What Is TPMS?
Tire Pressure Monitoring System or TPMS for short refers to the system that monitors your vehicle’s tire pressure. This system alerts you when any of 4 tire’s pressure drops below the manufacturer’s recommended acceptable level. TPMS was first introduced in the 1980s on ultra-luxurious European vehicles. TPMS was introduced to the US with the 1991 Chevy Corvette. Now, all cars sold in the US are required to have TPMS. 

Why Are TPMS Sensors Required?

In 2000, the TREAD (Transportation Recall Enhancement Accountability and Documentation) Act was passed. This Act requires all new cars sold in the US after September 2007 must be equipped with TPMS. The TREAD Act was pushed for approval mainly due to the Ford and Firestone Tire controversy. This was a three year period in which tire tread separation and failure was traced back to over 271 fatalities and over 800 injuries in The US. 

Where Are TPMS Sensors Located?

All new cars have the TPMS sensors located inside each wheel and assembly. The sensors are attached to the valve stem and held in place with a nut. Because they are inside the wheel and secured in place against the wheel barrel, damage is quite rare. External TPMS sensors are available; however, they are considered aftermarket. All external TPMS have the sensors located in the tire caps. These don’t communicate directly with your car. Instead, an additional digital display is installed in your vehicle to give you real-time tire pressure readings.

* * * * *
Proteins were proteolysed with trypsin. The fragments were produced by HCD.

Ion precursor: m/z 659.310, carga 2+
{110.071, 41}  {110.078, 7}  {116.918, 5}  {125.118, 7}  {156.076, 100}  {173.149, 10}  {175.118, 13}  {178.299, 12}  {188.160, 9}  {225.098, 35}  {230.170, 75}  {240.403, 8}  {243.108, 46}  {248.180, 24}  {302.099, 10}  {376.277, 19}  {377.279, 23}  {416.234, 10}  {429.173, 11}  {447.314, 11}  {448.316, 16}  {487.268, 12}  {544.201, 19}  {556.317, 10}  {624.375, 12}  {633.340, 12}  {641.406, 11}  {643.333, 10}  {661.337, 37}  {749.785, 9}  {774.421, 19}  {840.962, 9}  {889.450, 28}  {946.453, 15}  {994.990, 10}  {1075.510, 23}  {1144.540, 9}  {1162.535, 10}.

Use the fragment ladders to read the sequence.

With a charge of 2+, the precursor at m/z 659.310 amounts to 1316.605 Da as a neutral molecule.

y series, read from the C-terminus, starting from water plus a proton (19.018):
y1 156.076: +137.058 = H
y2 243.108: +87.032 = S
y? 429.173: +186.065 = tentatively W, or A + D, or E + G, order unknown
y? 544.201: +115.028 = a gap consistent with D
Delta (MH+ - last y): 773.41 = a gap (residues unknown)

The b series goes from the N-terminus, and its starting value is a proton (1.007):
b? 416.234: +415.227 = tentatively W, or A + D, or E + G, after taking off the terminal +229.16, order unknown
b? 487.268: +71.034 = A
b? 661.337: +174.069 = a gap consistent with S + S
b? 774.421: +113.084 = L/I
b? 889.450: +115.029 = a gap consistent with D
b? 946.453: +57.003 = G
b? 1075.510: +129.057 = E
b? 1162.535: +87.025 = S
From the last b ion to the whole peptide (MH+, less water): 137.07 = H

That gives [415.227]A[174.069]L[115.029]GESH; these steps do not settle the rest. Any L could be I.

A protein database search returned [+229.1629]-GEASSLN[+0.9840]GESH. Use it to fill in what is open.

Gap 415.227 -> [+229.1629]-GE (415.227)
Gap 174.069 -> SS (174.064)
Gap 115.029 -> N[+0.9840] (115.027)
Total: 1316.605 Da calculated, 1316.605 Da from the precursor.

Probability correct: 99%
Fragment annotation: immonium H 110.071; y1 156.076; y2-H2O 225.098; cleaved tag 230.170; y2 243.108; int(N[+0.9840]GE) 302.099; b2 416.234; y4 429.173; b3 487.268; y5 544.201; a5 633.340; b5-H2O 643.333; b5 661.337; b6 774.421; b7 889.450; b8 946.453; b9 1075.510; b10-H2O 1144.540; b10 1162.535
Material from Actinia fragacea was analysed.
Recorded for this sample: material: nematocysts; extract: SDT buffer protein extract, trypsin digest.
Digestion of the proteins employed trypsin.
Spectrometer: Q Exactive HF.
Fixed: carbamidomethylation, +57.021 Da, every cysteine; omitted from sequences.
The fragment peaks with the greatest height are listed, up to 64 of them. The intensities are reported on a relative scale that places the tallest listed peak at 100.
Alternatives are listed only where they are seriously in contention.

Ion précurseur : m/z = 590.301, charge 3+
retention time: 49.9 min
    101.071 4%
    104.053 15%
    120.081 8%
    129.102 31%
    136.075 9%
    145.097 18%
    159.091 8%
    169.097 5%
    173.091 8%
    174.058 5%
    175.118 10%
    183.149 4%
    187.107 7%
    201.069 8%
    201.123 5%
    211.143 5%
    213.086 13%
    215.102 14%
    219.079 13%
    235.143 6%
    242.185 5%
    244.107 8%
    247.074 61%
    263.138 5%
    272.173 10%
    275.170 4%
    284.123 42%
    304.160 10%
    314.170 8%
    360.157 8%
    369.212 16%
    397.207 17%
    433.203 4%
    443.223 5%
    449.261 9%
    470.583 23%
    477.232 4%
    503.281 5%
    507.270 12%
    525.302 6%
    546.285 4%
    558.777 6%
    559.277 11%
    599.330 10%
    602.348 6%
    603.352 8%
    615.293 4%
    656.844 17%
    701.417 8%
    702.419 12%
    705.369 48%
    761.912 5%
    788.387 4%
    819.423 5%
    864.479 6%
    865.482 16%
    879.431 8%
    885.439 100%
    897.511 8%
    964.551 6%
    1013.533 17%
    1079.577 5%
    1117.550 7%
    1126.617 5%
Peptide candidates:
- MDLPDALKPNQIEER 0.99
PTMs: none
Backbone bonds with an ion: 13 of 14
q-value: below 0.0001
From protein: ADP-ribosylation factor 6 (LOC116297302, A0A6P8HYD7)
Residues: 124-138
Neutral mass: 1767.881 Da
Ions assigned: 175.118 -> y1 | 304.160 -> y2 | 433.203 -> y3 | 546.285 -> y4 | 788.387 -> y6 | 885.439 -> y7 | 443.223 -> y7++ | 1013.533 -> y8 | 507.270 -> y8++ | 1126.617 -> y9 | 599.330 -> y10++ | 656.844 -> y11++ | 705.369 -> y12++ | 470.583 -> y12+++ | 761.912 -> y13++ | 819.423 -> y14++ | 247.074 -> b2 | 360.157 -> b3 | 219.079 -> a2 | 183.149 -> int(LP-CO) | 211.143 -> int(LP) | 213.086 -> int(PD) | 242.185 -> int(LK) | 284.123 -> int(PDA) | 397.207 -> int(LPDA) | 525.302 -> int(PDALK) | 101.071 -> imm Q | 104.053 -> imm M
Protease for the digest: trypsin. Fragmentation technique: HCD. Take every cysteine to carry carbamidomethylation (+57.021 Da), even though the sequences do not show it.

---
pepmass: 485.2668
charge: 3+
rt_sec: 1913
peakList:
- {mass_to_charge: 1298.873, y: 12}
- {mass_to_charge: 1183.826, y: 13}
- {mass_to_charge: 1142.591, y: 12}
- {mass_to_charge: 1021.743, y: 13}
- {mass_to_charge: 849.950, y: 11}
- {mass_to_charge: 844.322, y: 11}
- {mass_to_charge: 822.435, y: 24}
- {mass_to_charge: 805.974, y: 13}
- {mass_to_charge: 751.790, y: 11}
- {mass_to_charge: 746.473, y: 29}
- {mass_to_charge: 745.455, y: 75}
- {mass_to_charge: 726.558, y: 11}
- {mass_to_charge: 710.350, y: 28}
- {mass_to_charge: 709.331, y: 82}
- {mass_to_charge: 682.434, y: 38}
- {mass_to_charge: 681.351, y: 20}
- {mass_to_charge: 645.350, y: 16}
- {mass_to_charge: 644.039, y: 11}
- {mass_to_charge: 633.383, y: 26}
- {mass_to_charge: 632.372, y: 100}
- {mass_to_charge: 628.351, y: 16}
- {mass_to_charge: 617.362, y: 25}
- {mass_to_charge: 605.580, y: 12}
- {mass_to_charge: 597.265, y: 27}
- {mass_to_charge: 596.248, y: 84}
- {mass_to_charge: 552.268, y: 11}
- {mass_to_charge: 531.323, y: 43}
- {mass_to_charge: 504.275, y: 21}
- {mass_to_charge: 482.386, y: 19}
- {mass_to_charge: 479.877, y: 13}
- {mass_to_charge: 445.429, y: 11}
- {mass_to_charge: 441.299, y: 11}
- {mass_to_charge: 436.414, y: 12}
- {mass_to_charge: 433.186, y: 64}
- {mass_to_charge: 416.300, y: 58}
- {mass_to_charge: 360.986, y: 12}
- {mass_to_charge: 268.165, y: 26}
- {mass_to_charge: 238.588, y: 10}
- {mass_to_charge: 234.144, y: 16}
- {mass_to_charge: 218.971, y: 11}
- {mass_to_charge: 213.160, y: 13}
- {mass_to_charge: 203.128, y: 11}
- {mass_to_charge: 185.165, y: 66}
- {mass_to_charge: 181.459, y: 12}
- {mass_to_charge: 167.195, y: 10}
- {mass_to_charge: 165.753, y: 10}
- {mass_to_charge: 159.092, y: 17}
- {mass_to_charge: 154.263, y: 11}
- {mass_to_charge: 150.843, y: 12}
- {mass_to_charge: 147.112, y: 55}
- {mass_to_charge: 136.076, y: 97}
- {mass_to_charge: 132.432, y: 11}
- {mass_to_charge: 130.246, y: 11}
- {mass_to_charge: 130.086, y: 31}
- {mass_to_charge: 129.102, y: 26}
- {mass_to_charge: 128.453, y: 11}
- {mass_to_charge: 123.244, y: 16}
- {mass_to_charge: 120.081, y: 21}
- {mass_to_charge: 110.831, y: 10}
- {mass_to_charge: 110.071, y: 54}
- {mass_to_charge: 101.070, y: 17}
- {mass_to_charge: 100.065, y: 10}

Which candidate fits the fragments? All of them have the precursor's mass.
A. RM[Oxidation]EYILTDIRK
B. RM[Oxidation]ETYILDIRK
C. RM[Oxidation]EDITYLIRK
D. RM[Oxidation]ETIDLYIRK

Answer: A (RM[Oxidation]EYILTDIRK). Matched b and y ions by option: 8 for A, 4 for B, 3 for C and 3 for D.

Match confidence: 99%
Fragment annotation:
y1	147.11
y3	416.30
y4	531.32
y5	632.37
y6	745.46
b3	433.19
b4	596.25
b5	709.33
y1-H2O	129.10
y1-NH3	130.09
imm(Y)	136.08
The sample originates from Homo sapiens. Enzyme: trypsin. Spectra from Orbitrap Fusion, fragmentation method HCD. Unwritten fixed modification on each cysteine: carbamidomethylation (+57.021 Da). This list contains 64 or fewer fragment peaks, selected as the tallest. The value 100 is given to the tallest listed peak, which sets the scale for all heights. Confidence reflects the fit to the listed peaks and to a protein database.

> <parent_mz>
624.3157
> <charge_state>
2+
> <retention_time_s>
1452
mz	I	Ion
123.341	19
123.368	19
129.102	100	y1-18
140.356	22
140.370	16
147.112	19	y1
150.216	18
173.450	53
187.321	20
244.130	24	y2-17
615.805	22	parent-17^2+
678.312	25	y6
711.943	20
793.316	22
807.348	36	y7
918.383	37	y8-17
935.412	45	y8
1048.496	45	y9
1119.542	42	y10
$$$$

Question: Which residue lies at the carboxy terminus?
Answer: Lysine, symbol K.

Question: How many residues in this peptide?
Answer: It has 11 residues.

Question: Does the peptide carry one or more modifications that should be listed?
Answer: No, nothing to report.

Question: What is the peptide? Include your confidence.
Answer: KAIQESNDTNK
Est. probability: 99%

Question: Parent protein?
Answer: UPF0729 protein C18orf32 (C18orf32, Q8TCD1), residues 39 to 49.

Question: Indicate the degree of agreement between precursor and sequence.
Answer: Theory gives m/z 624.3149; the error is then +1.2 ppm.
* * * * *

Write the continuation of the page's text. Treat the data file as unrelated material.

Different Types of TPMS

An Indirect TPMS will use the same technology that the anti-lock brake system uses. These sensors do not measure the actual tire pressure of each tire. Instead, the sensors measure the speed at which each wheel is turning and is used by an onboard computer to compare that speed with the rest of the wheels and the rate the car should be traveling at. If a wheel is spinning faster than the rest, the onboard computer determines that tire is under-inflated and alerts the driver.

A Direct TPMS uses air pressure monitoring sensors within each tire that reads the specific pressure levels. Cars equipped with direct TPMS will have an option to view the air pressure of each tire in real time. Due to the costs, these types of sensors are generally only seen on higher-end or luxurious vehicles. All this data is sent wirelessly. Because each sensor has a unique serial number, the system can distinguish between itself and other vehicles’ TPMS.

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